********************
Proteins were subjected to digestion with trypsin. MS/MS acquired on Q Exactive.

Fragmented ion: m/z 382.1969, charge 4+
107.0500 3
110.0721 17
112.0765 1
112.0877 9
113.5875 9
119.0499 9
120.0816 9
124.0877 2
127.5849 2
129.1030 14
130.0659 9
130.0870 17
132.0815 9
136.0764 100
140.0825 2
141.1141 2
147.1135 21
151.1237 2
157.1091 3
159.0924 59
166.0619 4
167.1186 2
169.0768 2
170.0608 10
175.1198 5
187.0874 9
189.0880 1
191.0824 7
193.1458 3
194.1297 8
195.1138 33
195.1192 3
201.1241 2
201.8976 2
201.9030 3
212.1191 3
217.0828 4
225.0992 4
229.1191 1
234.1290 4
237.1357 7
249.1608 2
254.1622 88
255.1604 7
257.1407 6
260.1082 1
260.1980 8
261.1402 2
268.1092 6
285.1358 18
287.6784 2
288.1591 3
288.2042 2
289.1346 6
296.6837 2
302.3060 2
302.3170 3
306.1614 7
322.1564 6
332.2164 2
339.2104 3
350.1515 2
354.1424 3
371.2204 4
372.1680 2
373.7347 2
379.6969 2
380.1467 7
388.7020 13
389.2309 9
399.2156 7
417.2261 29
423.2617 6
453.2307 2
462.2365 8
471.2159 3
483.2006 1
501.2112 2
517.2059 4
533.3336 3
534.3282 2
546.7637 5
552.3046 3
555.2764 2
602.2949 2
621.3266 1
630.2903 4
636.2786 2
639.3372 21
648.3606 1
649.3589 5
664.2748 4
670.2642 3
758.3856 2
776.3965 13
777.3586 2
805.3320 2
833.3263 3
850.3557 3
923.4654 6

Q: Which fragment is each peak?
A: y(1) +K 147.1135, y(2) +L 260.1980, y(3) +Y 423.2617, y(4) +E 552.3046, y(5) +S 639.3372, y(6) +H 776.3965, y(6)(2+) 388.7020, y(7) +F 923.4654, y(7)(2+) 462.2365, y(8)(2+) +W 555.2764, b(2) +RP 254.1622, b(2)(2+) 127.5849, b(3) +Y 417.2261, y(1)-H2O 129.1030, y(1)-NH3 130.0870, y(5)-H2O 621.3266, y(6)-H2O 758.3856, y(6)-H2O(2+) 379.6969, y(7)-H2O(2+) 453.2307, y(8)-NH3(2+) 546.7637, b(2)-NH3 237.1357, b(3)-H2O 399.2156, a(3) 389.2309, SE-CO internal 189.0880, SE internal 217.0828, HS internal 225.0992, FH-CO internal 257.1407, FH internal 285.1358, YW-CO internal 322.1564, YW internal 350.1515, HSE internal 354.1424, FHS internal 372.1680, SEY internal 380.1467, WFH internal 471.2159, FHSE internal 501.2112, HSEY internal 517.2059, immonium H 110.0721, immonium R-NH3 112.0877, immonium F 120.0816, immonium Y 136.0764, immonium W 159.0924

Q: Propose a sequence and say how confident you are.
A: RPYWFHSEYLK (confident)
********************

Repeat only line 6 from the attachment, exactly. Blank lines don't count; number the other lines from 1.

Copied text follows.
112.0877 9